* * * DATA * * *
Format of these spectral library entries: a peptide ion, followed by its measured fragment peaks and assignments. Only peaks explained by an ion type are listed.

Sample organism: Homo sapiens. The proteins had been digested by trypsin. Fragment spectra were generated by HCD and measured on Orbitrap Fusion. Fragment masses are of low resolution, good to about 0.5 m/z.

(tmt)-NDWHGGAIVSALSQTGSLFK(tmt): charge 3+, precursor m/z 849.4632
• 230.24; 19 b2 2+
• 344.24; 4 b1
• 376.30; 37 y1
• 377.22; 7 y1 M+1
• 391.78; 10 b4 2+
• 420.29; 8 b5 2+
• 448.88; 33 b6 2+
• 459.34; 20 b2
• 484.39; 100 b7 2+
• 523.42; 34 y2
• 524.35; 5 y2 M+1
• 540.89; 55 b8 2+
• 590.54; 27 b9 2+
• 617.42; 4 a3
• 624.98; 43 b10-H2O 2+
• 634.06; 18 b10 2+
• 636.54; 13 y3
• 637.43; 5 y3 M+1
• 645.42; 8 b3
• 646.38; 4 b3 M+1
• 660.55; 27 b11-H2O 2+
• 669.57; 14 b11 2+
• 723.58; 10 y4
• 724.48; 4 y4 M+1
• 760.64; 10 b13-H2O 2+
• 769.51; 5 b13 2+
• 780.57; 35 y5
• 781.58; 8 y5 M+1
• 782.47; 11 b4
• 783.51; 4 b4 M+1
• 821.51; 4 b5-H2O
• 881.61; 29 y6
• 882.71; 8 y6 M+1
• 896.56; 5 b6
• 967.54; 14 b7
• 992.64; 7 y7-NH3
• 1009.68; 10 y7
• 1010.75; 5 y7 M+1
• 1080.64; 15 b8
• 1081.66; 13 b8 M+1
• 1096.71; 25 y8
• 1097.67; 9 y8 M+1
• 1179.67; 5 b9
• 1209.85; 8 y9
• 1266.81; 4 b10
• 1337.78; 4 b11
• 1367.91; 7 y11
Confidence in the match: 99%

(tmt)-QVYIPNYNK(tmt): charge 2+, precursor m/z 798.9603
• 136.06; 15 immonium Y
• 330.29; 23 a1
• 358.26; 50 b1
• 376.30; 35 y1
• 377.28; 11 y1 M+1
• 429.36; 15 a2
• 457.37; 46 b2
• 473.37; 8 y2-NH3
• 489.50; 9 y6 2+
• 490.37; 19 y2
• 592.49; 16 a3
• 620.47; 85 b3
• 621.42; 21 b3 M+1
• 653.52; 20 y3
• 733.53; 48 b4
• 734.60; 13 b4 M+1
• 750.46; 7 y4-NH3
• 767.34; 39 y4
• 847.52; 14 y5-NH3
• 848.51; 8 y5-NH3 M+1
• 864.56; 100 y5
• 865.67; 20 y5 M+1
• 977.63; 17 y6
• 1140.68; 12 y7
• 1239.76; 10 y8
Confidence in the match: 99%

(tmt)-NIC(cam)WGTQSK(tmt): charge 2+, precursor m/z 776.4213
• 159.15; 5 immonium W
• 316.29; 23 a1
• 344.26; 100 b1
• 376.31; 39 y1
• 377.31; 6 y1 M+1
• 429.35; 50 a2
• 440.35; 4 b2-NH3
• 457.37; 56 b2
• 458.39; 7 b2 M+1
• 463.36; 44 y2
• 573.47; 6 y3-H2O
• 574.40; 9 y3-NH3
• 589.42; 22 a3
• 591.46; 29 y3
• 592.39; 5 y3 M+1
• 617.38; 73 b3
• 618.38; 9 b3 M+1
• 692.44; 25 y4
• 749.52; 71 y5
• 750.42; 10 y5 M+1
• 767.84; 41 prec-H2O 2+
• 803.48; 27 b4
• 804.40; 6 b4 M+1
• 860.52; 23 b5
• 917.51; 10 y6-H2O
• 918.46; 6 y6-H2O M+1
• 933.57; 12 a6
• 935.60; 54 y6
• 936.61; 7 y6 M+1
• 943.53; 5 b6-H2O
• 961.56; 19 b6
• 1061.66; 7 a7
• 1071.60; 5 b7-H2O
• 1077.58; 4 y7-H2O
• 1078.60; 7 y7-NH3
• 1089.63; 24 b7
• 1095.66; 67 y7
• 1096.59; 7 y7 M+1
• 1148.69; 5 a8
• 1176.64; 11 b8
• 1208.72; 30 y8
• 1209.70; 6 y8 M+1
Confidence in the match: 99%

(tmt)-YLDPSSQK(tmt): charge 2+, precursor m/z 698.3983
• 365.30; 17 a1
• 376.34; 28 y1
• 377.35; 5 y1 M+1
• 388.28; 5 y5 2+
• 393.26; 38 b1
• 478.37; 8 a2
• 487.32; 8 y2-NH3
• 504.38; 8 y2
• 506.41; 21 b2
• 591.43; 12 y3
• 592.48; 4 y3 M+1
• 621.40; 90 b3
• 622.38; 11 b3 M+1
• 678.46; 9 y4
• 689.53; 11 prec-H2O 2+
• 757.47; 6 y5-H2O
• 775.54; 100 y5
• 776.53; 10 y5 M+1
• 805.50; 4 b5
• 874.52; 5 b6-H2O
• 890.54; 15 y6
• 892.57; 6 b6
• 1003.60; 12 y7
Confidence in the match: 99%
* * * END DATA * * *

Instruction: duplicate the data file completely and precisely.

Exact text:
Format of these spectral library entries: a peptide ion, followed by its measured fragment peaks and assignments. Only peaks explained by an ion type are listed.

Sample organism: Homo sapiens. The proteins had been digested by trypsin. Fragment spectra were generated by HCD and measured on Orbitrap Fusion. Fragment masses are of low resolution, good to about 0.5 m/z.

(tmt)-NDWHGGAIVSALSQTGSLFK(tmt): charge 3+, precursor m/z 849.4632
• 230.24; 19 b2 2+
• 344.24; 4 b1
• 376.30; 37 y1
• 377.22; 7 y1 M+1
• 391.78; 10 b4 2+
• 420.29; 8 b5 2+
• 448.88; 33 b6 2+
• 459.34; 20 b2
• 484.39; 100 b7 2+
• 523.42; 34 y2
• 524.35; 5 y2 M+1
• 540.89; 55 b8 2+
• 590.54; 27 b9 2+
• 617.42; 4 a3
• 624.98; 43 b10-H2O 2+
• 634.06; 18 b10 2+
• 636.54; 13 y3
• 637.43; 5 y3 M+1
• 645.42; 8 b3
• 646.38; 4 b3 M+1
• 660.55; 27 b11-H2O 2+
• 669.57; 14 b11 2+
• 723.58; 10 y4
• 724.48; 4 y4 M+1
• 760.64; 10 b13-H2O 2+
• 769.51; 5 b13 2+
• 780.57; 35 y5
• 781.58; 8 y5 M+1
• 782.47; 11 b4
• 783.51; 4 b4 M+1
• 821.51; 4 b5-H2O
• 881.61; 29 y6
• 882.71; 8 y6 M+1
• 896.56; 5 b6
• 967.54; 14 b7
• 992.64; 7 y7-NH3
• 1009.68; 10 y7
• 1010.75; 5 y7 M+1
• 1080.64; 15 b8
• 1081.66; 13 b8 M+1
• 1096.71; 25 y8
• 1097.67; 9 y8 M+1
• 1179.67; 5 b9
• 1209.85; 8 y9
• 1266.81; 4 b10
• 1337.78; 4 b11
• 1367.91; 7 y11
Confidence in the match: 99%

(tmt)-QVYIPNYNK(tmt): charge 2+, precursor m/z 798.9603
• 136.06; 15 immonium Y
• 330.29; 23 a1
• 358.26; 50 b1
• 376.30; 35 y1
• 377.28; 11 y1 M+1
• 429.36; 15 a2
• 457.37; 46 b2
• 473.37; 8 y2-NH3
• 489.50; 9 y6 2+
• 490.37; 19 y2
• 592.49; 16 a3
• 620.47; 85 b3
• 621.42; 21 b3 M+1
• 653.52; 20 y3
• 733.53; 48 b4
• 734.60; 13 b4 M+1
• 750.46; 7 y4-NH3
• 767.34; 39 y4
• 847.52; 14 y5-NH3
• 848.51; 8 y5-NH3 M+1
• 864.56; 100 y5
• 865.67; 20 y5 M+1
• 977.63; 17 y6
• 1140.68; 12 y7
• 1239.76; 10 y8
Confidence in the match: 99%

(tmt)-NIC(cam)WGTQSK(tmt): charge 2+, precursor m/z 776.4213
• 159.15; 5 immonium W
• 316.29; 23 a1
• 344.26; 100 b1
• 376.31; 39 y1
• 377.31; 6 y1 M+1
• 429.35; 50 a2
• 440.35; 4 b2-NH3
• 457.37; 56 b2
• 458.39; 7 b2 M+1
• 463.36; 44 y2
• 573.47; 6 y3-H2O
• 574.40; 9 y3-NH3
• 589.42; 22 a3
• 591.46; 29 y3
• 592.39; 5 y3 M+1
• 617.38; 73 b3
• 618.38; 9 b3 M+1
• 692.44; 25 y4
• 749.52; 71 y5
• 750.42; 10 y5 M+1
• 767.84; 41 prec-H2O 2+
• 803.48; 27 b4
• 804.40; 6 b4 M+1
• 860.52; 23 b5
• 917.51; 10 y6-H2O
• 918.46; 6 y6-H2O M+1
• 933.57; 12 a6
• 935.60; 54 y6
• 936.61; 7 y6 M+1
• 943.53; 5 b6-H2O
• 961.56; 19 b6
• 1061.66; 7 a7
• 1071.60; 5 b7-H2O
• 1077.58; 4 y7-H2O
• 1078.60; 7 y7-NH3
• 1089.63; 24 b7
• 1095.66; 67 y7
• 1096.59; 7 y7 M+1
• 1148.69; 5 a8
• 1176.64; 11 b8
• 1208.72; 30 y8
• 1209.70; 6 y8 M+1
Confidence in the match: 99%

(tmt)-YLDPSSQK(tmt): charge 2+, precursor m/z 698.3983
• 365.30; 17 a1
• 376.34; 28 y1
• 377.35; 5 y1 M+1
• 388.28; 5 y5 2+
• 393.26; 38 b1
• 478.37; 8 a2
• 487.32; 8 y2-NH3
• 504.38; 8 y2
• 506.41; 21 b2
• 591.43; 12 y3
• 592.48; 4 y3 M+1
• 621.40; 90 b3
• 622.38; 11 b3 M+1
• 678.46; 9 y4
• 689.53; 11 prec-H2O 2+
• 757.47; 6 y5-H2O
• 775.54; 100 y5
• 776.53; 10 y5 M+1
• 805.50; 4 b5
• 874.52; 5 b6-H2O
• 890.54; 15 y6
• 892.57; 6 b6
• 1003.60; 12 y7
Confidence in the match: 99%